Donating a car to charity’s often one of the easiest ways to get it out of your driveway. While your donation won’t net you a tax credit – a dollar-for-dollar reduction on your tax bill – it may net you a deduction, which reduces your taxable income. To get a deduction for a vehicle donation, you’ll need to forgo the standard deduction and itemize your deductions – which may not be worth it if you don’t have enough deductions. You’ll also need to follow the IRS’s rules about the donation.
If you want to claim a donation, you’ll need to be sure the organization to which you give your car qualifies as a charity under IRS rules. Many third-party auto brokers handle vehicle donations for charities, which complicate your donation: If the broker provides a portion of the vehicle’s sales value to the charities, you’ll only be able to claim that amount. If they operate under a flat-fee basis, in which they keep all sales proceeds and provide the charity a payment to use its name, you may not be able to claim the donation at all. If you donate directly to an organization, it must be a qualifying 501(c)(3) charity. The IRS’ Select Check Tool allows you to determine if an organization qualifies to receive tax-deductible charitable donations.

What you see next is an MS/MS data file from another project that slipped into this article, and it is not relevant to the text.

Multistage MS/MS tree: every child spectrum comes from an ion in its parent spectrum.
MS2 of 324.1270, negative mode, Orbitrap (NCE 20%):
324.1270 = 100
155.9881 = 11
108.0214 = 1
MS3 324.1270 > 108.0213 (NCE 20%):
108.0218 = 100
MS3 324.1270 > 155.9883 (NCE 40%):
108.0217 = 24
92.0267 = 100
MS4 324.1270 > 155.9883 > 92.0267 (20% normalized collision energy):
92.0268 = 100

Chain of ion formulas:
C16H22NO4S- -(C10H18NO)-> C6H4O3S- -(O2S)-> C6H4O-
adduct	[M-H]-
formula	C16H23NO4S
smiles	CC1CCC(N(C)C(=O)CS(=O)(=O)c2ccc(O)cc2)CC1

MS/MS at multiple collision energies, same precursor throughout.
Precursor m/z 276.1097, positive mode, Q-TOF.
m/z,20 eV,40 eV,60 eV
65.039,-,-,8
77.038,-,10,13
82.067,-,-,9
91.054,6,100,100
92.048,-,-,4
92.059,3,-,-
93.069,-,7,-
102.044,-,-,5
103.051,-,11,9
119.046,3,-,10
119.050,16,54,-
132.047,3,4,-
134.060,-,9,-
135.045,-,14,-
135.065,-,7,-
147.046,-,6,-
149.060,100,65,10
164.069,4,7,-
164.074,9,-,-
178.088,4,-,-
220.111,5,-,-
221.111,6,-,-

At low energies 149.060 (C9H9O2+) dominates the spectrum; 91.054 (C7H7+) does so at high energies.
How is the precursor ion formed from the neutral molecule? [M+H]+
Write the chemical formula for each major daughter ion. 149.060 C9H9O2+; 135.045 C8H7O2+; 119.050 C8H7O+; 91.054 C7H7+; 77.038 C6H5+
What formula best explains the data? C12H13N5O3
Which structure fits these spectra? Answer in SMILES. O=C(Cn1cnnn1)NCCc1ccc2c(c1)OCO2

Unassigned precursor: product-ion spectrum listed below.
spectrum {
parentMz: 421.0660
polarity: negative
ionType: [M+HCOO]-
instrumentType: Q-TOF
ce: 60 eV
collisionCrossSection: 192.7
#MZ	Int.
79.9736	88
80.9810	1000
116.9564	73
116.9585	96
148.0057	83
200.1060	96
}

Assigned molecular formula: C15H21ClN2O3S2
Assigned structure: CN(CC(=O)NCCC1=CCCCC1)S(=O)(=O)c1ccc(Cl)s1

Value of Deduction if Sold by Charity
You may claim up to $500 in value for your donated vehicle without any additional confirmation from the charity. If you want to deduct more than that, you can’t claim the vehicle’s fair market value as determined by Kelley Blue Book or a similar price database if the charity sells it to raise funds. Instead, you may only claim the amount for which the charity sold it. If the charity sells the vehicle drastically below the market value, you may still claim up to the $500 valuation limit, according to Bankrate.com.
Value of Deduction if Used by Charity
If you donate a vehicle to a charity and it uses it in as an asset – for example, if a meals-on-wheels program uses your old car to deliver meals – you may claim the fair market value of the vehicle as your deduction amount using Kelley Blue Book or a similar valuation database. This value may be claimed even if the charity uses the car, then eventually sells it for less than fair market value.
Confirmation of Sale or Receipt
The charity must provide you with a written receipt 30 days after it receives the vehicle if it intends to use it in its operations, or 30 days after it sells it. Even if you valued the donation at $500 or less, you must receive a receipt in order to claim the deduction. If the car is sold, the amount of proceeds the charity received on the sale is reported on your receipt, which is the value of your deduction.
Wilhelm Schnotz has worked as a freelance writer since 1998, covering arts and entertainment, culture and financial stories for a variety of consumer publications. His work has appeared in dozens of print titles, including "TV Guide" and "The Dallas Observer." Schnotz holds a Bachelor of Arts in journalism from Colorado State University.